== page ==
Faye Emerson, 100, of Salida died Dec. 7, 2019, at Columbine Manor Care Center in Salida.
She had been in failing health since November 2017.
A longtime Salida resident, she was born April 23, 1919, at home in Rumney, New Hampshire, to George and Zilpha Emerson and was their only child.
Growing up in New Hampshire she walked 2½ miles to grade school and took a train the 8 miles to high school. In the summer transportation was by horse and in the winter by sleigh.
She attended Burdett College in Boston, business school in Nashville, Tennessee, Belknap College and the University of Alaska at Anchorage.
She moved to San Francisco, where she lived for four years while working for an international law firm. Most of her work over the years was in criminal and international law, which was the reason for much of her world travel.
She married Charles Spencer in New Hampshire in 1937, and their twin boys were born in November 1939.
After moving to Alaska, she worked with two Alaskan governors, Gov. Walter Hickel, who was later head of the Department of the Interior, and Gov. William Egan before Alaska became a state.
She was in Alaska on Good Friday in 1956 when a 9.6 magnitude earthquake hit. News in the San Francisco Examiner reported Anchorage was leveled, and it was four days before her family in San Francisco learned she had survived.
Flying was her passion. She learned to fly as a teenager and spent years as a bush pilot in Alaska. She also loved traveling and visited 96 countries and 20 island groups.
She drove the Alcan Highway 66 times, mostly during the winter. Another of her jobs was delivering cars from locations in the states to Fairbanks or Anchorage.
She described herself as “very independent” and loved following dirt roads to the end.
She visited Cuba during World War II and made the Trans-Siberian train trip when Russia was still communist, traveling 5,000 miles from Moscow to the Sea of Japan in 1963. She also enjoyed hiking in the Caucasus Mountains, which included Mount Elbrus, the highest mountain on the European continent at 18,510 feet.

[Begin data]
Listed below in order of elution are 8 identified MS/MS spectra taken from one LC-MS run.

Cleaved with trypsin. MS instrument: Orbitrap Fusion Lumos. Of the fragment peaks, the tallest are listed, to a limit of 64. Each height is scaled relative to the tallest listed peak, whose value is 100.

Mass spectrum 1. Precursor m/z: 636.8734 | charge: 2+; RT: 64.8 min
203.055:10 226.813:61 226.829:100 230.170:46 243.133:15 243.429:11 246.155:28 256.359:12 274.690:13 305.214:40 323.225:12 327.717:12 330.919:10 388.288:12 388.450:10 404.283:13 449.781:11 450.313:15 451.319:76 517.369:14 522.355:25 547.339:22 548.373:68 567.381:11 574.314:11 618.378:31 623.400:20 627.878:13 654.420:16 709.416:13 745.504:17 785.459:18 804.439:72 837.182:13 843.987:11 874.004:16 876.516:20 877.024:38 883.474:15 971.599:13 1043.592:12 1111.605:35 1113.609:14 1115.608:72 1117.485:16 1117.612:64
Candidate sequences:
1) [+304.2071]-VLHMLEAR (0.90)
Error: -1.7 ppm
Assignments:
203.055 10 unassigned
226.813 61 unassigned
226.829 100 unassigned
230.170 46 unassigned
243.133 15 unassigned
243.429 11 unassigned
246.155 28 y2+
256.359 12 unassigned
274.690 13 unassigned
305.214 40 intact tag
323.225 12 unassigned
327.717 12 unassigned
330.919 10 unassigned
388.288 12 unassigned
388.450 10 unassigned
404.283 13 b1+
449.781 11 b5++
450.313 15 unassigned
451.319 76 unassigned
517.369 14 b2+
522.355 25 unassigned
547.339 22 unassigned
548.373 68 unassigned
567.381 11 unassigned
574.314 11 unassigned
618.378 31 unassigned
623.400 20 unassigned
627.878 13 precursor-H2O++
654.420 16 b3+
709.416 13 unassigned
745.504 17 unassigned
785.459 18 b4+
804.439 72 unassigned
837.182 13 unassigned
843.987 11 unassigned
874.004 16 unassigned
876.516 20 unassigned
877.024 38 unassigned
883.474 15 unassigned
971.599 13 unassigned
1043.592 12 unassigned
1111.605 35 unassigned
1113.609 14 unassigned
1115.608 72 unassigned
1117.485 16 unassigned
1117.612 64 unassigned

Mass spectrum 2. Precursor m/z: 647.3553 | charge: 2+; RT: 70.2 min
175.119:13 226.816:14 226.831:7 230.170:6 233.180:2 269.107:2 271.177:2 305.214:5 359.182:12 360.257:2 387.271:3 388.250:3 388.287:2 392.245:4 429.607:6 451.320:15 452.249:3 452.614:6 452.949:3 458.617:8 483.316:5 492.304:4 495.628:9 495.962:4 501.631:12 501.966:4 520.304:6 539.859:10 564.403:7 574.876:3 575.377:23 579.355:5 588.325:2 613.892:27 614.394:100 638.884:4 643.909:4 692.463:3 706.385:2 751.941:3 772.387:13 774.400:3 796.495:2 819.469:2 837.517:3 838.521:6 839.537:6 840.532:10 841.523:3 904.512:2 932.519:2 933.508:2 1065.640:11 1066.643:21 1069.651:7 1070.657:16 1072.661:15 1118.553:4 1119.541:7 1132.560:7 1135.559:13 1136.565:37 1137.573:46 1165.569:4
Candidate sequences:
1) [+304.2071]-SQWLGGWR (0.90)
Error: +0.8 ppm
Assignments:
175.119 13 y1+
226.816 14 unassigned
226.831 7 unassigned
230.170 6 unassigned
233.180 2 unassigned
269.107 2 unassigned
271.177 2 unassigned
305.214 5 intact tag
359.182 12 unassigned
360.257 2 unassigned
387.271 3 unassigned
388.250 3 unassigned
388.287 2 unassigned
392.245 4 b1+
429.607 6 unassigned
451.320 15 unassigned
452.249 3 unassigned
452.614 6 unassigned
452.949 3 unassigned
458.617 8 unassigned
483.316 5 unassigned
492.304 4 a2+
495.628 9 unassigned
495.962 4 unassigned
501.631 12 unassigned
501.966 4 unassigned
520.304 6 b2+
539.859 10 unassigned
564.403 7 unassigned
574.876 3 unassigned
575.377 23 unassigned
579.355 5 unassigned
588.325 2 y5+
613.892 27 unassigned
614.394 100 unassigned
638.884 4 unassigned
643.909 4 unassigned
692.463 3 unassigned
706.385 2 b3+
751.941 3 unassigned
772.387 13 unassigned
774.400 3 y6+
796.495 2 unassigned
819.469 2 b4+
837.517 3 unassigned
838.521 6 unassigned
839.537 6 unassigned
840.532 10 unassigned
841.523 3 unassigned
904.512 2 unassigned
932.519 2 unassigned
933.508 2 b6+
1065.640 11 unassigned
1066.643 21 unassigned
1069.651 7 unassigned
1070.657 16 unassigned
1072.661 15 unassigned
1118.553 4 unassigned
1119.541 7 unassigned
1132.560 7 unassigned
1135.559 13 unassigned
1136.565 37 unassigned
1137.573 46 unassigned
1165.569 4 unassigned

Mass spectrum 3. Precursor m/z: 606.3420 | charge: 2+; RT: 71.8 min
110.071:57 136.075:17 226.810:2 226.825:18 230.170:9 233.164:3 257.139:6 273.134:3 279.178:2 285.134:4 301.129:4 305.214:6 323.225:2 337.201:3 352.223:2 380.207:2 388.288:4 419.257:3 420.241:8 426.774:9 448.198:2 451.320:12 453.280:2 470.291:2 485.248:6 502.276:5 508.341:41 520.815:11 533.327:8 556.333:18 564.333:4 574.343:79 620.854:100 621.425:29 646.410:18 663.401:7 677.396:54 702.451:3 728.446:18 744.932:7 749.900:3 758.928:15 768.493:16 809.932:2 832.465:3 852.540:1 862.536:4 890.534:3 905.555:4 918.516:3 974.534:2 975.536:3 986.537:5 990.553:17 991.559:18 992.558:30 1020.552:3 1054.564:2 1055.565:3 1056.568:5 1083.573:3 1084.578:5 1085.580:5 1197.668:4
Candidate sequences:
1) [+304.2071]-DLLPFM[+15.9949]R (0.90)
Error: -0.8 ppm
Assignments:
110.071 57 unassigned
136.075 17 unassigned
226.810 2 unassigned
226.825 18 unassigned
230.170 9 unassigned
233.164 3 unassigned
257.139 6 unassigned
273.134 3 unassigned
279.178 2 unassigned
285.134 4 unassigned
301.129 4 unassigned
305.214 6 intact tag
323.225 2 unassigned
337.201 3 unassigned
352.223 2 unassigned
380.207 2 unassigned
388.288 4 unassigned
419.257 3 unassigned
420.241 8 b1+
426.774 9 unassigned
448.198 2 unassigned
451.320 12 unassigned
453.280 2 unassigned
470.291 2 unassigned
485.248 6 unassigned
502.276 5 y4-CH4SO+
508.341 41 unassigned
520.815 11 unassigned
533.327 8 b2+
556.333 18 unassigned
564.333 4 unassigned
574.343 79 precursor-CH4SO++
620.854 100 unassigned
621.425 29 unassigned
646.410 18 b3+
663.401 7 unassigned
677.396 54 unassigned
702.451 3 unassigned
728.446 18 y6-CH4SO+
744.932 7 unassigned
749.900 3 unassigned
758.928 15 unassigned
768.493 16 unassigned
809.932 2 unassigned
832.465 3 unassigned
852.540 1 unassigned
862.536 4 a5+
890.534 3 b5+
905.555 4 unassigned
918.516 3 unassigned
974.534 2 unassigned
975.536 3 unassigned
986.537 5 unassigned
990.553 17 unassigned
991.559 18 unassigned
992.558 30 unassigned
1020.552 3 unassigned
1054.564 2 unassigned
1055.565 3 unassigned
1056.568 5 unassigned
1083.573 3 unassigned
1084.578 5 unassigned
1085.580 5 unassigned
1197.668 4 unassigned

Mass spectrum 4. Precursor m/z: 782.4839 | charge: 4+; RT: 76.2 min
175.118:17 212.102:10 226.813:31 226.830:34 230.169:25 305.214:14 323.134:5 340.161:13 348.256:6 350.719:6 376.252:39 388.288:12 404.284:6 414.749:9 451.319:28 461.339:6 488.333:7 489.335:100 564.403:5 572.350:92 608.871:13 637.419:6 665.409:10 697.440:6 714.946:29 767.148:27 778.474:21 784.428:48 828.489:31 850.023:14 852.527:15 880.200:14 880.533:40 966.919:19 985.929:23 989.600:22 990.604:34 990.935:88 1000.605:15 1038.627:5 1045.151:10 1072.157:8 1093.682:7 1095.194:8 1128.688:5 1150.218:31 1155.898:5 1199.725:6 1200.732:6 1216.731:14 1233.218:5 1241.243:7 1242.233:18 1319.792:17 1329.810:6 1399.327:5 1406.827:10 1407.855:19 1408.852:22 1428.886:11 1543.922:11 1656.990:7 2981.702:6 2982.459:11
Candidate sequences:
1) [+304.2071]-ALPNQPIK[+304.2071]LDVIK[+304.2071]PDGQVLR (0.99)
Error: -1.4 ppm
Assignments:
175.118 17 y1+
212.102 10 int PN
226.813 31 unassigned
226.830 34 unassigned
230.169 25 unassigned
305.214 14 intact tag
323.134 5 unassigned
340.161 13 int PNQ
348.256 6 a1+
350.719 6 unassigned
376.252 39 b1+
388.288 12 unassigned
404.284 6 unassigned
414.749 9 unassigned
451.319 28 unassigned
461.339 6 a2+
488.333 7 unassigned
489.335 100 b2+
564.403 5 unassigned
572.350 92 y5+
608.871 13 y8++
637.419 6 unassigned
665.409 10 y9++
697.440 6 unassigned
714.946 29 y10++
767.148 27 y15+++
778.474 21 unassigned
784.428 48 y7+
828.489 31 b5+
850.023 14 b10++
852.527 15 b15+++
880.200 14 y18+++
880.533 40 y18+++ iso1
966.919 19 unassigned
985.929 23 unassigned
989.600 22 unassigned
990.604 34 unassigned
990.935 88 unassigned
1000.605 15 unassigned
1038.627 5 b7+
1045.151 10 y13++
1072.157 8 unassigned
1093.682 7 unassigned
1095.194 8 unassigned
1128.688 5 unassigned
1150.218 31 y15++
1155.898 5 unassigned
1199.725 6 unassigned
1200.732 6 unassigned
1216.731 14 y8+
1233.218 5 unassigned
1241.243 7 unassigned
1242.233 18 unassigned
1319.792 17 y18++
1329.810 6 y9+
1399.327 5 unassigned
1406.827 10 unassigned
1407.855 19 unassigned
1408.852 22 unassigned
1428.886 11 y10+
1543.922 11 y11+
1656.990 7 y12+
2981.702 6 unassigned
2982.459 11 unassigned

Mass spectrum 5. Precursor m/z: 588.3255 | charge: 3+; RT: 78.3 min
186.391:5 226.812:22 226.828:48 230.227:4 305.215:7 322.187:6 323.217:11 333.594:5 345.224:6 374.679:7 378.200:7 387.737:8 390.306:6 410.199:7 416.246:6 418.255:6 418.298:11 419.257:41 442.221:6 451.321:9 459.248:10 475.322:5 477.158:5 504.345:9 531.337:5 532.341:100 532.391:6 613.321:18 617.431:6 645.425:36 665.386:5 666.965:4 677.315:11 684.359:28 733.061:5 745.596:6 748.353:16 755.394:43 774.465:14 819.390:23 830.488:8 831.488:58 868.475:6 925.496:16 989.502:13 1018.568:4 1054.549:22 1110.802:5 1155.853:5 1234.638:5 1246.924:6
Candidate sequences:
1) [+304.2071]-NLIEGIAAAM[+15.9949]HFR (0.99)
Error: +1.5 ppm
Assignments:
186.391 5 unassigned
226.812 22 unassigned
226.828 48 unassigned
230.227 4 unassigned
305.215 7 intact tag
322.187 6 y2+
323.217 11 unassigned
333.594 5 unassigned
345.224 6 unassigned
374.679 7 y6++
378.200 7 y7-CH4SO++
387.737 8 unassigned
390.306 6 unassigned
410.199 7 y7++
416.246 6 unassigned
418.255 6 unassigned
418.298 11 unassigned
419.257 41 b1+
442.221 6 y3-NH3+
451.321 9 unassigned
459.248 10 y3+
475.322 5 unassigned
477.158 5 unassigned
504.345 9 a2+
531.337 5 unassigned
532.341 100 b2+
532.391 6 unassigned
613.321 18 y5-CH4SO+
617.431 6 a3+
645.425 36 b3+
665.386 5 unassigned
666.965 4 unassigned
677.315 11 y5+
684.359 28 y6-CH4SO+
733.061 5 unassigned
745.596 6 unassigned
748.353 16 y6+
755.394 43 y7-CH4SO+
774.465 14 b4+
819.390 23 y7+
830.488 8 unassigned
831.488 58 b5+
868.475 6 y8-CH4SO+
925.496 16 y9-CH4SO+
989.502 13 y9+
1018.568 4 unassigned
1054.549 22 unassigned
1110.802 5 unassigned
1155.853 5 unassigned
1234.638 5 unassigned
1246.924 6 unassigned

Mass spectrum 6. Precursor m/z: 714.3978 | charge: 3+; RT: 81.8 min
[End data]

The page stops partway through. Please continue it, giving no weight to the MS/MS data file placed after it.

She was one of the first to visit China after President Richard Nixon became the first American president to visit there in 1972, and she stayed for three weeks.
In 1954 she stopped in Poncha Springs to visit a friend, found a house and went to work for attorney Bob Nevens, the district attorney for Chaffee, Fremont, Custer and Park counties.
She enjoyed photography and presented travel lectures around the world.
She was a member of Alaska Gem & Mineral Club, Pioneers of Alaska, the Grange in New Hampshire, Eastern Star (58 years), Prospector Society, American Legion, Moose Run Golf Course in Alaska, Elmendorf Air Force Golf Course and was president of the Rebekah Lodge in Alaska.
She was preceded in death by an infant son.
Survivors include her son Wayne Spencer; granddaughters, Leisl (Ron) Sanders and Katie (Mike) Clark; four great-grandchildren; and friends all over the world and in Salida.
Graveside services will be at 2 p.m. Dec. 14, 2019, in Fairview Cemetery.
Memorial contributions may be made to Salida Regional Library through Lewis and Glenn Funeral Home in Salida.
Arrangements are with Lewis and Glenn Funeral Home.
Online condolences may be offered at lewisandglenn.com.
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